The memo in part read: "The Policy makes clear that NFL and club personnel must do more than simply avoid criminal behavior. We must conduct ourselves in a way that 'is responsible, that promotes the values upon which the league is based, and is lawful.' This standard reflects the recognition that the conduct and behavior of our players and other league and team employees is critically important. Whether it involves your team or another, these incidents affect us all -- every investigation, arrest, or other allegation of improper conduct undermines the respect for our league by our fans, lessens the confidence of our business partners and threatens the continued success of our brand.

"As your club begins its offseason programs and approaches the Draft, I encourage you to be vigilant in reinforcing this message with your players and staff. It makes no difference whether an incident occurs during the season or in the off-season. At every opportunity, you should remind them of your standards and the public’s expectations, of the need to use good judgment, particularly when in a public place, and of the resources available to help us all in meeting these standards."

A week after Goodell issued his memo, the commissioner announced that Roethlisberger would be suspended for the first six games of the NFL schedule. That suspension was later reduced to four games. Roethlisberger returns next Sunday when the Steelers meet the Cleveland Browns at Heinz Field after “enjoying’ their bye week.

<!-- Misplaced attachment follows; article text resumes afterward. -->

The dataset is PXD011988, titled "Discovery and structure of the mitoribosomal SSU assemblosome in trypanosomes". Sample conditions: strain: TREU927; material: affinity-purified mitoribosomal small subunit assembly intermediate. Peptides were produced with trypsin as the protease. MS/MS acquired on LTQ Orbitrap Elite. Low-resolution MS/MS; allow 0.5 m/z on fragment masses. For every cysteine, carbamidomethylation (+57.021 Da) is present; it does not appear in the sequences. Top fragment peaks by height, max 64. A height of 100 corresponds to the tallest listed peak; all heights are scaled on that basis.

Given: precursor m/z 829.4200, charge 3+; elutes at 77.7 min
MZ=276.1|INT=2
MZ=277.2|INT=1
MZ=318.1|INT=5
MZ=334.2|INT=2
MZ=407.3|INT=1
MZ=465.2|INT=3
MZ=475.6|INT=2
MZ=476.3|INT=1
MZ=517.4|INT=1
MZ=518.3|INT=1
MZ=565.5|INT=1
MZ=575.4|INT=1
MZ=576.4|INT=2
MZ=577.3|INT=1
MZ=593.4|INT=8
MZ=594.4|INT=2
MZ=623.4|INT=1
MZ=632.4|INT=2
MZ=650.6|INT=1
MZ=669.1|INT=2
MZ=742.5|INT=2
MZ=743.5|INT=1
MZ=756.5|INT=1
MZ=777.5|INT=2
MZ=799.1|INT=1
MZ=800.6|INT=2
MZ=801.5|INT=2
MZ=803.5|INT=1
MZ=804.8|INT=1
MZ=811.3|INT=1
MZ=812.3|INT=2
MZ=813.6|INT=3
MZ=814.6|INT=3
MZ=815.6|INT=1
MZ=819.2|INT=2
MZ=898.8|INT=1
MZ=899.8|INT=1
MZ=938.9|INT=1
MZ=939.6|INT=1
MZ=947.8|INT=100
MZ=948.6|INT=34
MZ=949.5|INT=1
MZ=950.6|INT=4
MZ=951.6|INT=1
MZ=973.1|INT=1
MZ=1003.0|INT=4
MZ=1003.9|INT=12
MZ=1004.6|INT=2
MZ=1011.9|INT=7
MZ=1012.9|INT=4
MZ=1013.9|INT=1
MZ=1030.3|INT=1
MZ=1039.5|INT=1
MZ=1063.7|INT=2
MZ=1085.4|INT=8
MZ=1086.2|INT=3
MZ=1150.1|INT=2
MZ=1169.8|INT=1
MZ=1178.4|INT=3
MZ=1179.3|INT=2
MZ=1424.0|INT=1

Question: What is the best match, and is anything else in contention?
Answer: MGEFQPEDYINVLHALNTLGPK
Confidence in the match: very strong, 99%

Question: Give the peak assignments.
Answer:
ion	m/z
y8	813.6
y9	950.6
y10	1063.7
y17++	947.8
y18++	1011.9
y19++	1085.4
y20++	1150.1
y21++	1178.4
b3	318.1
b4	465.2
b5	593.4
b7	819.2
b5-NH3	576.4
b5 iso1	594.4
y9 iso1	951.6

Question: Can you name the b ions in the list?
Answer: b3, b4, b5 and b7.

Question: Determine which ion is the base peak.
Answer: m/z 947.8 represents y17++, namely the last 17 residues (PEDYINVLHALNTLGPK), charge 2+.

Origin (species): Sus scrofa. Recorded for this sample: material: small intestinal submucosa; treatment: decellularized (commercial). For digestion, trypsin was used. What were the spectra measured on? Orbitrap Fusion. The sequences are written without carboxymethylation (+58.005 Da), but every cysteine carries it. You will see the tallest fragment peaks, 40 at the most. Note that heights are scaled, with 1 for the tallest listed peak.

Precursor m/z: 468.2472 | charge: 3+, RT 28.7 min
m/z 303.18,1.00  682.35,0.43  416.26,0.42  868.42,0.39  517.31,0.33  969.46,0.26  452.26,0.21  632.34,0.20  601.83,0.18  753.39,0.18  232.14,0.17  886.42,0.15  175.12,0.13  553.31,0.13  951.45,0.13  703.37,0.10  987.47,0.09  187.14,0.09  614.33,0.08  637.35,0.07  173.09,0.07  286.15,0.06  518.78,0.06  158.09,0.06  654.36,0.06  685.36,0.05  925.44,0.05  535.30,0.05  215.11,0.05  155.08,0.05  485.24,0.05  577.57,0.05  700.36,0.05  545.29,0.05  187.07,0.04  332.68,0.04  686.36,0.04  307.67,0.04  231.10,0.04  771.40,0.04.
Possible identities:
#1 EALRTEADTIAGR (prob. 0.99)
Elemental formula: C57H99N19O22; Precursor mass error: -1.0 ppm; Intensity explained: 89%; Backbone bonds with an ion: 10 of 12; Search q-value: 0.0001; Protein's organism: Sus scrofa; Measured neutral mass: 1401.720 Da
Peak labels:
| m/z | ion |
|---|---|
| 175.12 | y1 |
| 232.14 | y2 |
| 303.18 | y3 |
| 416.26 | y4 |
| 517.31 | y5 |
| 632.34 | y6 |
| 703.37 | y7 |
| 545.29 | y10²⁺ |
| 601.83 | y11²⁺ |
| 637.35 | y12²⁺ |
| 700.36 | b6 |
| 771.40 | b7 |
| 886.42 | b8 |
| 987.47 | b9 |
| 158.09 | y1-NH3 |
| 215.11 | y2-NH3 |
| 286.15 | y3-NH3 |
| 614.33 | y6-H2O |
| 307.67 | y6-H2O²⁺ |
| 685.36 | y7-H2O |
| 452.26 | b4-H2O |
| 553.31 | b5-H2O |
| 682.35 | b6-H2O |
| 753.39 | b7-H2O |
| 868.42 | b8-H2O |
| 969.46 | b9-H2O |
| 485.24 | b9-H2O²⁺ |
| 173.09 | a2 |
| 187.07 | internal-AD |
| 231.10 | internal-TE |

"You are held to a higher standard as an NFL player, and there is nothing about your conduct in Milledgeville that can remotely be described as admirable, responsible, or consistent with either the values of the league or the expectations of our fans," Goodell told Roethlisberger when he announced his decision.

"In your six years in the NFL, you have first thrilled and now disappointed a great many people," he told Roethlisberger. "I urge you to take full advantage of this opportunity to get your life and career back on track."

Adam "Pacman" Jones, Tank Johnson, the late Chris Henry and Michael Vick were all suspended by Goodell for their off-field behavior. Henry, who died in a tragic accident last year, did return to play for the Cincinnati Bengals.

Then Tennessee Titans cornerback Adam "Pacman" Jones, who faced felony charges in two states, was suspended for the entire 2007 season. There were 10 occasions in which Jones was interviewed by police, the most recent during the 2007 NBA All-Star weekend in Las Vegas. Jones returned to play for the Dallas Cowboys and is now a member of the Cincinnati Bengals.